Monday, November 16, 2009

Migrating Red-tailed Hawks... or Not?

Many hawk watches are still looking for and seeing migrating Red-tailed Hawks. One of the things I especially like about late season migration in the northeast is that the late October/November light on migrating redtails shows them at their very best. Never are the colors richer, warmer, and more beautiful on a Red-tailed Hawk than when bathed in afternoon sunlight in early November.

However, in recent years I have been conscious of another growing movement of Red-tailed Hawks, at least in the greater metropolitan Boston area. More Red-tailed Hawks are breeding in heavily developed inner suburbs – and even the core city – than ever before, not just in the wealthier, greener suburbs. Breeding redtails now occupy virtually every major intersection on the major interstate highways in the region. In at least two intersections in my corner of inner suburbia, multiple breeding pairs occupy territories based on the four separate sets of conspicuous vapor lights, on which they frequently perch; that is, two or three different breeding pairs pair consistently perch on specific vapor lights at one cloverleaf.

I’ve also found that a number of these urban redtails – at least a number of adults – do not leave their breeding areas in the winter. Those birds whose most prominent perches are on vapor lights on major cloverleaves appear to occupy the same perches all year round. Locally nesting redtails who do not use the vapor lights generally do not appear to use their most prominent breeding perches regularly during the winter. They are seen intermittently during the winter, however, periodically checking out their nest sites. This seems particularly true for the adult females.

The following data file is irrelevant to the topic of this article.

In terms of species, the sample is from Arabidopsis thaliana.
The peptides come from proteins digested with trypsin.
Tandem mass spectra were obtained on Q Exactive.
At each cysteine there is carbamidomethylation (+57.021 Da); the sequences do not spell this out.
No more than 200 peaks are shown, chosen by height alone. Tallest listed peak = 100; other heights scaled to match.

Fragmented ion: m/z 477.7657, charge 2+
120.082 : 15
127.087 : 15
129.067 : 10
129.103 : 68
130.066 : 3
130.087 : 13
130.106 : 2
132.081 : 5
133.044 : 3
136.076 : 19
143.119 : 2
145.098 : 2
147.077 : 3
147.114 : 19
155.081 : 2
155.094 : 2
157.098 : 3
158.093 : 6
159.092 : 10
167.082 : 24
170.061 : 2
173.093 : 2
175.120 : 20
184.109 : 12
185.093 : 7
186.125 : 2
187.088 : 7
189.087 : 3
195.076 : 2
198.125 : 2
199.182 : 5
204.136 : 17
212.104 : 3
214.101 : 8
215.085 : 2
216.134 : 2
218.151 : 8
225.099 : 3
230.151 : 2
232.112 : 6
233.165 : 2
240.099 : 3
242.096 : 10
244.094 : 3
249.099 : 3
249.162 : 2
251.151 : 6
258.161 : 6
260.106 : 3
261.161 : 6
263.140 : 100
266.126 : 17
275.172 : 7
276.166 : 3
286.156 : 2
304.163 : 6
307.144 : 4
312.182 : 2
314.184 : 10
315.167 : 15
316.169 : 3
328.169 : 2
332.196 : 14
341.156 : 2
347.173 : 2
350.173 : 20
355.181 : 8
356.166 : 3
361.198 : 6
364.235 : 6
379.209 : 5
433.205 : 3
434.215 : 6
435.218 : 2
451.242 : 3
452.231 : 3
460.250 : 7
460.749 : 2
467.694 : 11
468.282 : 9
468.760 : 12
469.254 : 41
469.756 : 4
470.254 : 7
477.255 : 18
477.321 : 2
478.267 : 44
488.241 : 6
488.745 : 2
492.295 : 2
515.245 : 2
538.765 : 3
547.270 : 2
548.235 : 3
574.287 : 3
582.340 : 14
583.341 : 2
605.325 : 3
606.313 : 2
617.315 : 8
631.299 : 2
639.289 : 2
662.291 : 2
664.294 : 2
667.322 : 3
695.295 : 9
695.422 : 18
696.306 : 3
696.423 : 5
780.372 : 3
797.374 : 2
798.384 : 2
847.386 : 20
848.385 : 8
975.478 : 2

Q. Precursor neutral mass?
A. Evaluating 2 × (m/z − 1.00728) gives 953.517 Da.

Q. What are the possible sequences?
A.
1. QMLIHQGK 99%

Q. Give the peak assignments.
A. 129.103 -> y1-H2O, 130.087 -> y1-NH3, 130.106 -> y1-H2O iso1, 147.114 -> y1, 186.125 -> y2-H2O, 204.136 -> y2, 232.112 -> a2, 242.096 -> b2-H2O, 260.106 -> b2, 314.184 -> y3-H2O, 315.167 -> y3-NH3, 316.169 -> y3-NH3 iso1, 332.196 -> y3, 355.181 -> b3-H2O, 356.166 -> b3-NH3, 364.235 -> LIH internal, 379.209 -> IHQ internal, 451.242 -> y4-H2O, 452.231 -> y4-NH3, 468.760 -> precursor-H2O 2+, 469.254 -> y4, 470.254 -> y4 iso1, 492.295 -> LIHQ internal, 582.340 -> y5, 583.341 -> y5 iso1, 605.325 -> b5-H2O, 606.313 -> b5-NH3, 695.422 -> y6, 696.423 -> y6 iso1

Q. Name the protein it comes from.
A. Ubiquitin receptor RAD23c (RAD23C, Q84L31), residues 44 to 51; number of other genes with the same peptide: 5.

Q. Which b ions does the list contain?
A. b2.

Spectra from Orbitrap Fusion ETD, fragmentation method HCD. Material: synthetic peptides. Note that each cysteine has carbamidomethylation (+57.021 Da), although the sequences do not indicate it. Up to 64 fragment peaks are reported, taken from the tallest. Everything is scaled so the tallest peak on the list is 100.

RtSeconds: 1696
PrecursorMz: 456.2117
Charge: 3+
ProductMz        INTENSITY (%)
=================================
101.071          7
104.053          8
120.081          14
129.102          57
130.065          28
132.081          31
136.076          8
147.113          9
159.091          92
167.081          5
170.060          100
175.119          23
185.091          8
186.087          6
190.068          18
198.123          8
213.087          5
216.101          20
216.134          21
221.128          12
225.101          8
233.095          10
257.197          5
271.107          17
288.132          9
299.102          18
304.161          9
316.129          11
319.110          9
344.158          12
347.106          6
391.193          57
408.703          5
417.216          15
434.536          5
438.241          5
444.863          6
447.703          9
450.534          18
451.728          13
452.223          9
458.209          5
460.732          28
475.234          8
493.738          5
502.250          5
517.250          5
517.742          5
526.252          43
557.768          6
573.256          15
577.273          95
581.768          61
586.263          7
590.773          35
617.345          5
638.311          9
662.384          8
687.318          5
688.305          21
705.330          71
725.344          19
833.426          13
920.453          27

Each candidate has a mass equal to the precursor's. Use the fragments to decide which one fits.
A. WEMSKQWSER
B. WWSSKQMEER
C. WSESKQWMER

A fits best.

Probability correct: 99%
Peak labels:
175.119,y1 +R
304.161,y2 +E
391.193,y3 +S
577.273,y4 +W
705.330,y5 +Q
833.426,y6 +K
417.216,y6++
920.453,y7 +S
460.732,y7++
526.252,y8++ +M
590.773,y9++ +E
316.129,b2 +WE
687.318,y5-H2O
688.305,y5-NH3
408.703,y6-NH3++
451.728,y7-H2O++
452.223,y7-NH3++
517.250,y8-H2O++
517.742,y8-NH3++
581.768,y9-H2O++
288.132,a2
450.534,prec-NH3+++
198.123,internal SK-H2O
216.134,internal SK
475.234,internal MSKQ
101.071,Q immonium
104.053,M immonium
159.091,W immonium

What happens to the juvenile offspring of these urban redtails? The assumption has been that they disperse and eventually migrate. I have not seen the one apparently still surviving young of my local redtail nest for months.

However, I have seen young of other breeding pairs in the area on the same perches – primarily on the interstates – on which I’ve seen them since they fledged months ago. Will they eventually depart for warmer climes? Or will they become part of the growing urban, settled redtail population?

Other redtails move into the area for the winter, some of whom appear to be western-type redtails. (One bander in southern New England says he has seen dramatic shifts in the wintering Red-tailed Hawk population over the past decade or so, seeing the first and growing numbers of western-type redtails.)

As indicated in the State of North America’s Birds of Prey, published by the Raptor Population Index (RPI), many hawk watches in the northeast have seen a decline in annual redtail numbers over the past four decades. Is this due to there being fewer redtails, or as in the case of the Sharp-shinned Hawk, are more Red-tailed Hawks migrating shorter distances, wintering farther north, or even wintering on their breeding grounds now than in the past? The Christmas Bird Count data for the U.S. from 1960-61 to 2008-09 shows a significant, consistent increase in the number of Red-tailed Hawks seen on CBCs. Are you seeing decreasing migrant redtails over the years, or increases in the number of year-round birds?


  1. Paul,

    My office looks out on a major 4-lane highway, and it is the territory of an urbanized Redtail that i've watched for several years. Sometimes it's so close to moving traffic that it's pretty scary, but so far it's still here and still hanging out atop highway signs and posts and elsewhere.


  2. On 12/28/09 (Revere, MA)and 12/29/09 (Cambridge, MA)(both urban areas)I took pictures and video of two Red-tailed hawks each up a tree eating a seagull and pigeon respectively. I will put it up on YouTube shortly. You may contact be for the link at ernie@TheExpertSeries.TV